I think you have to give this film credit just for having the guts to address a heavy subject like the Holocaust in the manner done here, which is predominately with a lighthearted tone. That's a big risk, but it mostly pays off here. Basically the movie is about a man who tries to shelter his son from the ugliness of the world. Guido has a Jewish background, and when he and his son are sent to a concentration camp, he does his best (really going to elaborate lengths at times) to keep his son from finding out the brutal truth of their situation. He mostly does this by telling him they are playing a game. This really could have gone badly, but it doesn't. Benigni (as actor and director) uses just the right touch to pull this delicate balancing act off. The film is admittedly rather uneven (especially when it really starts to get heavy and dark near the end), but I think the approach here is an interesting one to take when trying to educate kids about such a dark era. Benigni does give an excellent performance in the lead, and it's almost as memorable as his acceptance speech for when he got the Oscar for his work here. The other performances are also really good, but this is definitely Benigni's show. The film has great technical stuff, is pretty funny at times, and also very heartwarming/wrenching when necessary. Definitely a challenging film, and not without its flaws, but it is thought provoking, and something I highly recommend.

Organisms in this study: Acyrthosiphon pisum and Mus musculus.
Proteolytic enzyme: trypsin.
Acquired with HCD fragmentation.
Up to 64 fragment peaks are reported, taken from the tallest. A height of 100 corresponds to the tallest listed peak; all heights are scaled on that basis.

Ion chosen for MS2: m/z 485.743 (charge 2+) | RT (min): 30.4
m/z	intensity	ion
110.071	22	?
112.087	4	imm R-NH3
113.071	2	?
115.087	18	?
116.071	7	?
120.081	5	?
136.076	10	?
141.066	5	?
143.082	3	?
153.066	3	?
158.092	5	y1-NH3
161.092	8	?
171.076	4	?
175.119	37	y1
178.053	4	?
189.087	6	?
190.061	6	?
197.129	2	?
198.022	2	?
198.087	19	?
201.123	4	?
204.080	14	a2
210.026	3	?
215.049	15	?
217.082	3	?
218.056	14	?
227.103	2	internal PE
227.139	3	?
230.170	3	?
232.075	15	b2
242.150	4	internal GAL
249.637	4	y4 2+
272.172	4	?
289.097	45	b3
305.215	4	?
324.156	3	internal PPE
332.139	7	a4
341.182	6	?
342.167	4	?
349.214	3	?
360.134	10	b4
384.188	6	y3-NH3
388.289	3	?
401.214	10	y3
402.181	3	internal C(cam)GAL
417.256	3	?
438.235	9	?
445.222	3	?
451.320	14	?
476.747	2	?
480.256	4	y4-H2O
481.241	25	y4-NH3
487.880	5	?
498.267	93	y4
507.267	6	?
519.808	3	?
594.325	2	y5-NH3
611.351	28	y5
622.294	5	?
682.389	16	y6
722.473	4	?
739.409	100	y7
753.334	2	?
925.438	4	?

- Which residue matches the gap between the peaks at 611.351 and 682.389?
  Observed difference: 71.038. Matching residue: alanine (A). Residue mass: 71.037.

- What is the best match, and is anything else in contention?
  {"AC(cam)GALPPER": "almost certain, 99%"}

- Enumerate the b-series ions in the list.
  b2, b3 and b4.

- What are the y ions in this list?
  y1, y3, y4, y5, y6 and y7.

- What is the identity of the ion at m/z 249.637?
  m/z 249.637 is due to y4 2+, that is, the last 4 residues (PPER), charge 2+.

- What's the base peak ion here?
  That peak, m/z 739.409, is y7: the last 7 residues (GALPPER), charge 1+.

Chris Weber
Chris Weber

Super Reviewer


The film's highlight is one man's battle to keep the ugliness of the world from his innocent son, no matter how ugly the world might be, and in this case that means the death camps of the Nazis. Leaning heavily on the silent film comedies of the 20's, physical comedian Benigni is achingly sincere, sometimes to the good, sometimes to the bad, nonetheless one is left with an important consideration: who's version of events are most important? He contends, like few before, that if we make our own reality, then isn't it better to be smiling?

Kevin M. Williams
Kevin M. Williams

Super Reviewer